INEC Begins Consultations on Electoral Reform in July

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•Vows to revisit previous committees’ reports

Adedayo Akinwale in Abuja

The Independent National Electoral Commission (INEC) is to begin a national conversation on the management of electoral process with various stakeholders over the next two months.

The plan is to reform the electoral process to discourage the do-or-die attitude of political actors, which was brazenly exhibited during the 2019 general election, as well as to address the inability of the country’s laws to penalise electoral offenders.

INEC Chairman, Prof. Mahmood Yakubu, spoke on the planned engagement with stakeholders yesterday in Abuja at a meeting with the Resident Electoral Commissioners (RECs), the first meeting since the conclusion of the 2019 elections.
The commission also said recommendations from the national conversation would lead to the reformation of the electoral process, while also taking into consideration the reports of previous committees on electoral reform.

Yakubu said the planned engagement was in fulfilment of the commission’s promise to review all the processes and procedures for the 2019 general election in full consultation with stakeholders, stressing that the commission is convinced that there should be a major national conversation on the management of the country’s electoral process.
He said the process must be qualitatively different from what was done in the past and benefit from all previous efforts at reform.

He added that yesterday’s meeting with the RECs was the first in the series of engagements within the commission and with all stakeholders.
He said: “We are convinced that until we get our electoral process on the right, consistent and progressively positive trajectory, our efforts at nation-building and promoting peace and progress shall remain epileptic. No doubt we have made progress since 1999, but a lot of work still lies ahead.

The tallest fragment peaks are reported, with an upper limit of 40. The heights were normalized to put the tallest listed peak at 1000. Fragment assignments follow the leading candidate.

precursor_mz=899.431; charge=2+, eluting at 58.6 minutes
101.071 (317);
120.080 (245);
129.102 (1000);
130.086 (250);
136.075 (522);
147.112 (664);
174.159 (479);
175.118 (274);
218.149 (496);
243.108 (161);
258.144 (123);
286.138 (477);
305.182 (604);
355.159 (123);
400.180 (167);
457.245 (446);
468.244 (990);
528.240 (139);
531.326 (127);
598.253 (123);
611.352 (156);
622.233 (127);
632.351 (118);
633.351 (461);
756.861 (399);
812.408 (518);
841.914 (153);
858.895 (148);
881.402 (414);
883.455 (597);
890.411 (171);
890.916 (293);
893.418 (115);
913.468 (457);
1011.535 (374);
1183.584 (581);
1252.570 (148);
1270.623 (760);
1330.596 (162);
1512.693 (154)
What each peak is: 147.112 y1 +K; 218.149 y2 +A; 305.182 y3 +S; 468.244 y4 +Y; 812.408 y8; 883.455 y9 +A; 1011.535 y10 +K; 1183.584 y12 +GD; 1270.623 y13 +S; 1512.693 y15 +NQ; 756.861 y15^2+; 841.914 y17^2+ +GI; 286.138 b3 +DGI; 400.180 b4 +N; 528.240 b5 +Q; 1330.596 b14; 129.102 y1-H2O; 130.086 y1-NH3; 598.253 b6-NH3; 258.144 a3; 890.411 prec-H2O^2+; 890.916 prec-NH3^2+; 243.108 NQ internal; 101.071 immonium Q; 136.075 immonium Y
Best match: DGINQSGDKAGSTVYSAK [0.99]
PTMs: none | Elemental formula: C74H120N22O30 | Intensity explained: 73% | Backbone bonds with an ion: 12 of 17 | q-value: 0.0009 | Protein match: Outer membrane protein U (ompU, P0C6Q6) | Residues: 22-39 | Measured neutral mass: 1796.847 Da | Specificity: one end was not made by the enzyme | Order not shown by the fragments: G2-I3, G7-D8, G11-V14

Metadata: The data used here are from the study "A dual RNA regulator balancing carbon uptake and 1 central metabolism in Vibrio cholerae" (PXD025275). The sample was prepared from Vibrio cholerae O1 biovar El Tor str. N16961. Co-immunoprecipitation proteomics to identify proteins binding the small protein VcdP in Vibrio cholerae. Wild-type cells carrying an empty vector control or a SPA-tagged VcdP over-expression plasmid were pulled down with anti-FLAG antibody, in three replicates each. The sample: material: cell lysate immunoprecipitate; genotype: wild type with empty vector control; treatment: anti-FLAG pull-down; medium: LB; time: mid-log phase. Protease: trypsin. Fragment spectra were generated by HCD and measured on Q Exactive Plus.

“Over the next two months, the commission plans to engage with all stakeholders, beginning with a root and branch review involving our own officials at local government and state levels, ranging from Electoral Officers (EOs), Administrative Secretaries (ASs), Heads of Department (HoDs) and representatives of ad hoc officials engaged for elections from presiding officers at polling unit level to collation and returning officers.

“We shall then follow it up with consultations at the national level with political parties, the security agencies, civil society organisations, the media, development partners, traditional and religious organisations, the national and local peace committees and professional groups accredited to observe elections. Details of the series of activities and timelines will be finalised at this meeting and made public immediately.”

According to him, the conversation will be structured around the following critical issues among which are political parties – number, mode of registration, internal democracy, accreditation of party agents, and logistics- movement and security of personnel and materials.

Others are ICT- related issues ranging from the configuration and deployment of technology, including the recruitment, training and deployment of technical support.
Yakubu said there was need to have an informed conversation on the use of technology to deepen the electoral process.

The conversation, Yakubu said, would also cover election security focusing on the relationship between INEC and the security agencies, the effectiveness and impact of election risk assessment methods, deployment and conduct of security personnel; including, the electoral legal framework and the necessity for a comprehensive, dispassionate and early conclusion as well as the passage of any constitutional and electoral act amendments